Such a reading disregards the agency principles on which the
Rule is predicated and would potentially allow employers to
avoid liability by merely changing employees' positions
or narrowly redefining the scope of their employment.
Accordingly, we read the third element of the Rule to require
that the statement be made while the employment relationship
still exists, without regard to the declarant's specific
scope of employment at the time the statement is made.
this unambiguous Rule, L.H.'s statement is admissible.
Weil laid sufficient foundation to establish each of the
three required elements. First, the proffered statement of
Frontier's employee, L.H., was offered against Frontier.
Second, the statement concerned a matter within the scope of
L.H.'s employment. The statement concerned why Weil was
not promoted to the director position. Although L.H. did
not make the final decision, she was significantly involved
in the process leading to the decision-not only was L.H.
responsible for filling that position while she was Vice
President, but during that time she specifically considered
Weil for the job, even conducting his performance review and
interview. Third, the statement was made in April 2013 when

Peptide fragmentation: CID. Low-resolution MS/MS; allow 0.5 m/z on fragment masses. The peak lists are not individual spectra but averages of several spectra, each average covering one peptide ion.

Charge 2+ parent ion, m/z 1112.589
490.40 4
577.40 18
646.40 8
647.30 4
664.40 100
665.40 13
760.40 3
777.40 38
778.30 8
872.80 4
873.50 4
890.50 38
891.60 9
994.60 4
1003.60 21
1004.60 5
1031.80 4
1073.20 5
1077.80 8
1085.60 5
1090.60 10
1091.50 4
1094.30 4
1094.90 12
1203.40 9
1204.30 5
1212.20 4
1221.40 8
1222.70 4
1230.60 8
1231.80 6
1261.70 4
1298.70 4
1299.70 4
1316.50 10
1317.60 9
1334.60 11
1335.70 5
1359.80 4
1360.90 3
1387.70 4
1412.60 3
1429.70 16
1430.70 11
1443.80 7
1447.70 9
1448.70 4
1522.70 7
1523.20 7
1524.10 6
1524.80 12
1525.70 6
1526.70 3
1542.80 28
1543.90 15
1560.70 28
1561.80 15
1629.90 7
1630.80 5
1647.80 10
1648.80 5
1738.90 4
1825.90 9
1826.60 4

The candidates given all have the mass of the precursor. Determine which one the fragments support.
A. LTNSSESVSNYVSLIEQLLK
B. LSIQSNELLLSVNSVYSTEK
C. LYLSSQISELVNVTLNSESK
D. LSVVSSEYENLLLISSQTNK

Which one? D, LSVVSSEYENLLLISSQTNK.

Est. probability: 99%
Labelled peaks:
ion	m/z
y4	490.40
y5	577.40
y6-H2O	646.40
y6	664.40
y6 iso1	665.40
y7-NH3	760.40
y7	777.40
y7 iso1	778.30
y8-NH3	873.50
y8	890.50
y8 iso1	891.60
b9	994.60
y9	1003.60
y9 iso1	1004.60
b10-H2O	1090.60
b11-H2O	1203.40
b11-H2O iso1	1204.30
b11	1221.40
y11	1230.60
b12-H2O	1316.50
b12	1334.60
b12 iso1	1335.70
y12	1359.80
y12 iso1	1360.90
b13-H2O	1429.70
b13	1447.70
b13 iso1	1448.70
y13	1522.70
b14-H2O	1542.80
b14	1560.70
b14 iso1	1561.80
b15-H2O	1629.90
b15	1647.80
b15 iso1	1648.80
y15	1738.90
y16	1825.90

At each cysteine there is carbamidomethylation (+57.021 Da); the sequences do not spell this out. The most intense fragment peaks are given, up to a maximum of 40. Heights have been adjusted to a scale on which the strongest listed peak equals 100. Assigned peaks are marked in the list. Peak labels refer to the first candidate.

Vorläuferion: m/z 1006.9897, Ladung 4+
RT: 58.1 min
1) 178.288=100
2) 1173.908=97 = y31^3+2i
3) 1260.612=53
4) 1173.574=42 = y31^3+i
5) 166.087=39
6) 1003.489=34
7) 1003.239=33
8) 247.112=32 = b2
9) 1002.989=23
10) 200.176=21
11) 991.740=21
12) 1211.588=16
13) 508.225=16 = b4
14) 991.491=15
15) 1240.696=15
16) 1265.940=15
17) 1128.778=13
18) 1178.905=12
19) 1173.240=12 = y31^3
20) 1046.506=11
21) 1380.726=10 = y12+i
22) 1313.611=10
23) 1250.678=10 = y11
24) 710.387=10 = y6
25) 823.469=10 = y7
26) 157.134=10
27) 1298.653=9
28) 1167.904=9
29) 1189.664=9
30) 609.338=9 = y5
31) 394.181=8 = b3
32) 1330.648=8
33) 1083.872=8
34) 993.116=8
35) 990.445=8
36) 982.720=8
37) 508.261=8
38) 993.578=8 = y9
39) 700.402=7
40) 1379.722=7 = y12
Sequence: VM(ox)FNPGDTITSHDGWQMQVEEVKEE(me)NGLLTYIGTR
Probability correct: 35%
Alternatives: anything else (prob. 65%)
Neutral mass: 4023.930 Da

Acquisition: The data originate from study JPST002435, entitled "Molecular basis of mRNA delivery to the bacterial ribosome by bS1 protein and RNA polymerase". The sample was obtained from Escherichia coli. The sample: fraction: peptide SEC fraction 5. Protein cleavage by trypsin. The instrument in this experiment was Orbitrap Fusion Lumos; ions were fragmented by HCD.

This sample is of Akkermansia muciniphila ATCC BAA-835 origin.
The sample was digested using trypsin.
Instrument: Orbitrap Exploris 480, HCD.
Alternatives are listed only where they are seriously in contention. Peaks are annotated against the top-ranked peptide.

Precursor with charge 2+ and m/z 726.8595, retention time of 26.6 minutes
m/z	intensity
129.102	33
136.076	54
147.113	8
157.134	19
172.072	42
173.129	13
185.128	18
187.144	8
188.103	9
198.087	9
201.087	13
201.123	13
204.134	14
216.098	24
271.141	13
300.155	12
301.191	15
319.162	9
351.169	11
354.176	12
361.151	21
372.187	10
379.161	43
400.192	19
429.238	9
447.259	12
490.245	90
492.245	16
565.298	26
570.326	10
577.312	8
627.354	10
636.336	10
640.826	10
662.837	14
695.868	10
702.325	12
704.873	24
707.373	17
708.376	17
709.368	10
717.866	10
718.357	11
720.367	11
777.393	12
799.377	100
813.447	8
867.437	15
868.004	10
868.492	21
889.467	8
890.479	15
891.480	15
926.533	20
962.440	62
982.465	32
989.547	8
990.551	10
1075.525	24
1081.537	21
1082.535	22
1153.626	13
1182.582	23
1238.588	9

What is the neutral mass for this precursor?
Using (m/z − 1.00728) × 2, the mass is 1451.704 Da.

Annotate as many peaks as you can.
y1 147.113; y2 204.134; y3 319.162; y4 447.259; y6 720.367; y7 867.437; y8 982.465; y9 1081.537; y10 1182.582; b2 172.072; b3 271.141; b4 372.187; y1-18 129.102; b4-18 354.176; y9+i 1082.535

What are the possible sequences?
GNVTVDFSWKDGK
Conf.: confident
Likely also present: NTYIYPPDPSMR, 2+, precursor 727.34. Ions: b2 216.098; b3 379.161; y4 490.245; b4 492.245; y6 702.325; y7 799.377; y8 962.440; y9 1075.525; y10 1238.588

L.H. was still employed by Frontier. Because all three
elements of the Rule are met, the statement is admissible
under Rule 801(d)(2)(D), and the district court erred in
dissent's arguments are misplaced when considering the
admission of this statement. Those arguments instead focus on
topics more appropriately addressed in cross-examination.
See Daubert v. Merrell Dow Pharm., Inc., 509 U.S.
579, 596 (1993) ("Vigorous cross-examination,
presentation of contrary evidence, and careful instruction on
the burden of proof are the traditional and appropriate means
of attacking shaky but admissible evidence."). The
dissent emphasizes that L.H. was involuntarily demoted from
the hiring position, that Potts may have had good reasons for
choosing Brown over Weil, and that the source of L.H.'s
statement in this case is Weil's own deposition rather
than from L.H. herself, because she was never deposed. These
observations go directly to the weight of L.H.'s
statement. However, they are misplaced in determining the
statement's threshold admissibility under the Rule on
summary judgment. See Anderson v. Liberty Lobby,
Inc., 477 U.S. 242, 249 (1986) ("[A]t the summary
judgment stage the judge's function is not himself to
weigh the evidence and determine the truth of the matter but
to determine whether there is a genuine issue for
trial."). On cross-examination, Frontier will have its
opportunity to discredit and oppose the statement, but these
issues do not determine a statement's admissibility.
review a district court's grant of summary judgment de
novo. McGinest v. GTE Serv. Corp., 360 F.3d 1103,
1112 (9th Cir. 2004). "The [district] court shall grant
summary judgment if the movant shows that there is no genuine
dispute as to any material fact and the movant is entitled to
judgment as a matter of law." Fed.R.Civ.P. 56(a). The
court must "view the facts and draw reasonable
inferences in the light most favorable to ...